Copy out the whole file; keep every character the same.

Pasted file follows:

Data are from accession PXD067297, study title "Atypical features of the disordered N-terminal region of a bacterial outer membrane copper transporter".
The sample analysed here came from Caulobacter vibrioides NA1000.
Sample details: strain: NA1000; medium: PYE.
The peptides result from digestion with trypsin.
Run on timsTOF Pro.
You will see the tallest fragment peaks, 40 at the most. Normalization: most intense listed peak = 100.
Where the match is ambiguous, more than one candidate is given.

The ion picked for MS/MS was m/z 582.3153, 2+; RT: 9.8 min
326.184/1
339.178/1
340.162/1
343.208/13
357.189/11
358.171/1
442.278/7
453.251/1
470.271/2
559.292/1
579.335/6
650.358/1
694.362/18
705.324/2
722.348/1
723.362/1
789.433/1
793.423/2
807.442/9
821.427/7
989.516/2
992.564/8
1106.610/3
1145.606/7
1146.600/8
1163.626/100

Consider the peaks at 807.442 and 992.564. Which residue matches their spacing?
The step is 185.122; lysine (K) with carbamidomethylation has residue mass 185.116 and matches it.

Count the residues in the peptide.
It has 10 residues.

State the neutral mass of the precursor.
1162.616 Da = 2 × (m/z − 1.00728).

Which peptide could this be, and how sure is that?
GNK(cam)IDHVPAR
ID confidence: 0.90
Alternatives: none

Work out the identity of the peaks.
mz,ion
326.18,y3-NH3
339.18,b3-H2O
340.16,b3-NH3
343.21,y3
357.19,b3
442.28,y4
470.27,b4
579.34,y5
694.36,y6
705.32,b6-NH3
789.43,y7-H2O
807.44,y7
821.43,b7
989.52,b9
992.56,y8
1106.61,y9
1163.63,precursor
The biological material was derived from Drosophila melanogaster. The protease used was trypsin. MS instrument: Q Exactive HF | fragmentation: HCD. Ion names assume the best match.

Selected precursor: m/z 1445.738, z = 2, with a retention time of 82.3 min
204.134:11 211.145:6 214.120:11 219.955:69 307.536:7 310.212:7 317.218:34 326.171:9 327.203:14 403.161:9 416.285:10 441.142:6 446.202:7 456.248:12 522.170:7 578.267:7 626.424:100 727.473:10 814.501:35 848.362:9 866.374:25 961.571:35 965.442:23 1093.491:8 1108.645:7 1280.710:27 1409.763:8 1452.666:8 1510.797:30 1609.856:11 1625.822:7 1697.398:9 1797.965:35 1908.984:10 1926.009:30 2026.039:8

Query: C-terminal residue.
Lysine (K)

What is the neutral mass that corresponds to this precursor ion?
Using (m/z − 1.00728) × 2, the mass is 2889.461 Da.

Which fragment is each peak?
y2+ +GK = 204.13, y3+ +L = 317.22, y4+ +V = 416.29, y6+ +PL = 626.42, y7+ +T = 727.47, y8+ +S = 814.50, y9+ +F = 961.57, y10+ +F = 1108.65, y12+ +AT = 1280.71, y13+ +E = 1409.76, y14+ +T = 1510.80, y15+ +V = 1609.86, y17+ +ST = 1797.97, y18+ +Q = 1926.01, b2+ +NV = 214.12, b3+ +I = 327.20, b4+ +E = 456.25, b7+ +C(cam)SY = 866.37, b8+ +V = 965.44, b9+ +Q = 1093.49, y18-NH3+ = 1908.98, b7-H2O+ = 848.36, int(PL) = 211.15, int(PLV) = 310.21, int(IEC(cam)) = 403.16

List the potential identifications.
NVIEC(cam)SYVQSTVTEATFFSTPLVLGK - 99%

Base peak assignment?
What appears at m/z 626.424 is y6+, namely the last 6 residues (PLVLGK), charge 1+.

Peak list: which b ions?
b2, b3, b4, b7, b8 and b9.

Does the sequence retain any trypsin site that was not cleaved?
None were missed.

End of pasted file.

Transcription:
Data are from accession PXD067297, study title "Atypical features of the disordered N-terminal region of a bacterial outer membrane copper transporter".
The sample analysed here came from Caulobacter vibrioides NA1000.
Sample details: strain: NA1000; medium: PYE.
The peptides result from digestion with trypsin.
Run on timsTOF Pro.
You will see the tallest fragment peaks, 40 at the most. Normalization: most intense listed peak = 100.
Where the match is ambiguous, more than one candidate is given.

The ion picked for MS/MS was m/z 582.3153, 2+; RT: 9.8 min
326.184/1
339.178/1
340.162/1
343.208/13
357.189/11
358.171/1
442.278/7
453.251/1
470.271/2
559.292/1
579.335/6
650.358/1
694.362/18
705.324/2
722.348/1
723.362/1
789.433/1
793.423/2
807.442/9
821.427/7
989.516/2
992.564/8
1106.610/3
1145.606/7
1146.600/8
1163.626/100

Consider the peaks at 807.442 and 992.564. Which residue matches their spacing?
The step is 185.122; lysine (K) with carbamidomethylation has residue mass 185.116 and matches it.

Count the residues in the peptide.
It has 10 residues.

State the neutral mass of the precursor.
1162.616 Da = 2 × (m/z − 1.00728).

Which peptide could this be, and how sure is that?
GNK(cam)IDHVPAR
ID confidence: 0.90
Alternatives: none

Work out the identity of the peaks.
mz,ion
326.18,y3-NH3
339.18,b3-H2O
340.16,b3-NH3
343.21,y3
357.19,b3
442.28,y4
470.27,b4
579.34,y5
694.36,y6
705.32,b6-NH3
789.43,y7-H2O
807.44,y7
821.43,b7
989.52,b9
992.56,y8
1106.61,y9
1163.63,precursor
The biological material was derived from Drosophila melanogaster. The protease used was trypsin. MS instrument: Q Exactive HF | fragmentation: HCD. Ion names assume the best match.

Selected precursor: m/z 1445.738, z = 2, with a retention time of 82.3 min
204.134:11 211.145:6 214.120:11 219.955:69 307.536:7 310.212:7 317.218:34 326.171:9 327.203:14 403.161:9 416.285:10 441.142:6 446.202:7 456.248:12 522.170:7 578.267:7 626.424:100 727.473:10 814.501:35 848.362:9 866.374:25 961.571:35 965.442:23 1093.491:8 1108.645:7 1280.710:27 1409.763:8 1452.666:8 1510.797:30 1609.856:11 1625.822:7 1697.398:9 1797.965:35 1908.984:10 1926.009:30 2026.039:8

Query: C-terminal residue.
Lysine (K)

What is the neutral mass that corresponds to this precursor ion?
Using (m/z − 1.00728) × 2, the mass is 2889.461 Da.

Which fragment is each peak?
y2+ +GK = 204.13, y3+ +L = 317.22, y4+ +V = 416.29, y6+ +PL = 626.42, y7+ +T = 727.47, y8+ +S = 814.50, y9+ +F = 961.57, y10+ +F = 1108.65, y12+ +AT = 1280.71, y13+ +E = 1409.76, y14+ +T = 1510.80, y15+ +V = 1609.86, y17+ +ST = 1797.97, y18+ +Q = 1926.01, b2+ +NV = 214.12, b3+ +I = 327.20, b4+ +E = 456.25, b7+ +C(cam)SY = 866.37, b8+ +V = 965.44, b9+ +Q = 1093.49, y18-NH3+ = 1908.98, b7-H2O+ = 848.36, int(PL) = 211.15, int(PLV) = 310.21, int(IEC(cam)) = 403.16

List the potential identifications.
NVIEC(cam)SYVQSTVTEATFFSTPLVLGK - 99%

Base peak assignment?
What appears at m/z 626.424 is y6+, namely the last 6 residues (PLVLGK), charge 1+.

Peak list: which b ions?
b2, b3, b4, b7, b8 and b9.

Does the sequence retain any trypsin site that was not cleaved?
None were missed.